Person completing paperwork

What is the Form I-9?

The employment eligibility verification requirement was established by the Immigration Reform and Control Act of 1986 (IRCA). In general, U.S. employers must complete a Form I-9 Employment Eligibility Verification for every person hired after November 6, 1986.

The Form I-9 requires employers to review and record data from the individual’s original identity and employment authorization document(s) and assess whether those documents appear to be genuine and relate to the individual presenting them.

Failure to comply with the IRCA or complete the correct version of the Form I-9 can result in technical or substantive violations and lead to civil and/or criminal sanctions.

Completing the Form I-9

The Form I-9 consists of three sections.

The employee completes Section 1, and the employer completes Sections 2 and 3. The employer is responsible for ensuring that the I-9 is timely and properly completed. This includes ensuring that the employee completes Section 1 upon the date of hire (i.e., first day of paid work).

Although responsible for deficiencies of information in Section 1, an employer cannot require an employee to produce specific documents.  If an employee refuses to sign or attest to the information in Section 1, the employer is not obligated to complete Section 2 and should terminate the employee from employment.

If the employee is unable to provide a social security number because they have not yet been issued a social security number, the employee is not required to complete that information block.

In Section 1, the employee must attest to their status by checking that they are:

  • A U.S. citizen/national;
  • Lawful permanent resident with a green card; or
  • An individual who is authorized to work in the United States

The employee must sign and date Section 1 (watching format conventions for dates).

Asylees and foreign refugees are work authorized incident to status and may not have an expiration date to fill-in for the bottom box of the attestation block in Section 1.

If a translator or the employer assists in completing Section 1, this should be noted in the Preparer/Translator Certification Block below Section 1.

An employer must retain the Form I-9 for each employee either for three years after the date of hire or for one year after employment is terminated, whichever is later.

If a Form I-9 is not on file for an employee, the employer may request that the employee complete Section 1 of the Form I-9 immediately and submit the documentation as required in Section 2.  However, the Form I-9 should be dated when completed – not backdated.

If an unauthorized employee is discovered, the employer should re-verify work authorization allowing the employee to present acceptable documentation and complete a new Form I-9.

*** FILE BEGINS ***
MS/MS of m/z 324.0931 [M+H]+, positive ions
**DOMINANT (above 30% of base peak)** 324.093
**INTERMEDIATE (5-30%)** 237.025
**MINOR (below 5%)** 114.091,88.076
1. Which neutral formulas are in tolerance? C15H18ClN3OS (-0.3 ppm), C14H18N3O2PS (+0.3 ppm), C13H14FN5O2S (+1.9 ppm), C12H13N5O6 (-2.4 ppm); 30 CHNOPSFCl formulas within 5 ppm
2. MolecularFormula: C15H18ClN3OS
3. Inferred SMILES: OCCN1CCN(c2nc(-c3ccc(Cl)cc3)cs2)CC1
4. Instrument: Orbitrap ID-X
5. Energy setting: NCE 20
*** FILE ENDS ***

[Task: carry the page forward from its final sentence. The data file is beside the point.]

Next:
In instances of corporate reorganizations, mergers, or sale of stocks or assets, the predecessor’s employees do not have to complete new Form I-9s, in most cases, but the acquiring employer will be held responsible if the predecessor’s Form I-9s are deficient or defective.

Section 2 requires the employer to list the documents produced by the employee to verify identity and employment eligibility. The employer must complete and sign Section 2 within three business days of the date of hire of the employee.

The employee may present the following:

  • One unexpired List A document establishing both identity and work authorization


  • One unexpired List B document establishing identity and one unexpired List C document establishing work authorization

I-9 compliance procedures

An employer should have the following basic I-9 compliance procedures in place:

— The employer should require every new employee to complete the top portion (Section 1) of the Form I-9 on the first day of work. If the employee refuses to do so, they should not be permitted to resume working until this is completed. In most cases, the new employee must provide documents which show their employment eligibility by the end of the third day of work. If the employee fails to do so, they should not return to work until the documents are provided.

— The employee should be permitted to provide any acceptable document or combination of documents listed on the Form I-9 (requesting specific documents can be considered discriminatory). Likewise, an employer must treat all employees in a consistent manner and not discriminate on the basis of citizenship status or national origin in employment eligibility matters.

— If an employee is not a U.S. citizen or permanent resident, the employer must note when that person’s employment authorization expires and calendar to re-verify employment eligibility prior to that date.

— All I-9 forms should be kept separate from all other personnel or payroll records and may be stored electronically.

— Employers should designate specific individuals to handle I-9 compliance with trained back-ups. Serious consequences exist for failing to comply with the law.

— Employers should make efforts to train hiring managers on Form I-9 requirements and periodically review these requirements with the hiring managers.

— Employers should not ignore letters from the Social Security Administration (SSA) stating an employee’s Social Security Number does not match SSA records. These are often referred to as “no match” letters. The receipt of such a letter might indicate that an employee is not authorized to work, thereby putting an employer on constructive notice. An employer should follow up on these matters after consulting with counsel.


As always, please do not hesitate to contact Garfinkel Immigration Law Firm at 704-442-8000 or via email with any questions.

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